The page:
Wednesday, February 27, 2008

Real Life & Anti-Romanticism

Thucydides is an anti-romantic. If anyone finds a less romantic sentence than this, please let me see it (5.116.3-4):

Reinforcements afterwards arriving from Athens in consequence, under the command of Philocrates son of Demeas, the siege was now pressed vigorously, and some treachery taking place inside, the Melians surrendered at discretion to the Athenians, who put to death all the grown men whom they took, and sold the women and children for slaves, and subsequently sent out five hundred colonists and settled the place themselves.

Bleak enough by itself, these are the concluding words in the chapter containing the famous Melian Dialogue, in which the rag-tag rebel Melians tell the Athenians to get stuffed. This is the way 300 would have ended in an alternate universe. Clearly superior power overruns outnumbered, noble, brave, and honorable crew of desperate men killing all of them and enslaving their families.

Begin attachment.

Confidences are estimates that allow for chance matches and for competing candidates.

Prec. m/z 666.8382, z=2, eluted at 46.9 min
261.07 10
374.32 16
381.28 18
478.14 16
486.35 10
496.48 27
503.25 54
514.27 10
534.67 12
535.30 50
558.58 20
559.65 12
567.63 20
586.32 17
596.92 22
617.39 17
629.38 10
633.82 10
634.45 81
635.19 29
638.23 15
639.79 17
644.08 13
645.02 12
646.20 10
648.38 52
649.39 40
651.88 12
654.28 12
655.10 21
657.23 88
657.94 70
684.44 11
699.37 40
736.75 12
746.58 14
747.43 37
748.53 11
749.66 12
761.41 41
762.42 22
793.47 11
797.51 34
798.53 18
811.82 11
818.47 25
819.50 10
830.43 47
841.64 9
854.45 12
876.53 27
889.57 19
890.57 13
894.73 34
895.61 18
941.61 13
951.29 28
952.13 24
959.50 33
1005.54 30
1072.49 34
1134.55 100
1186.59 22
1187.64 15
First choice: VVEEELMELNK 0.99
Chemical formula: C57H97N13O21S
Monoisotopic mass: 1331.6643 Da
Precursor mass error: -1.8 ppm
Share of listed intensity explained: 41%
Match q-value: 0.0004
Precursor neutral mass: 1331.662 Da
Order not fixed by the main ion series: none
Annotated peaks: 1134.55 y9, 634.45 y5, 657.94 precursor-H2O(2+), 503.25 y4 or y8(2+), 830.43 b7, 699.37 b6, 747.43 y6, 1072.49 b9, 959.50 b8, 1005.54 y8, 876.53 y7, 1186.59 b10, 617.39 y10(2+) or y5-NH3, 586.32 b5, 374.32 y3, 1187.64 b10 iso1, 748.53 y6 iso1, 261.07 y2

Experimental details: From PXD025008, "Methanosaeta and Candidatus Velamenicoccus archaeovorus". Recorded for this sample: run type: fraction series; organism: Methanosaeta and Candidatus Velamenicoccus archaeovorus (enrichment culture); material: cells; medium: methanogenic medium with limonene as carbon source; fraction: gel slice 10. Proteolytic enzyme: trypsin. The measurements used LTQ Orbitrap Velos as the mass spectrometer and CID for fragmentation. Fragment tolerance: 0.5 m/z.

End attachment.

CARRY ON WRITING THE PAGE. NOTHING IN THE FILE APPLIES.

Last few days spent dealing with water heater replacement and school silliness. Please return soon, Muse, you are sorely missed.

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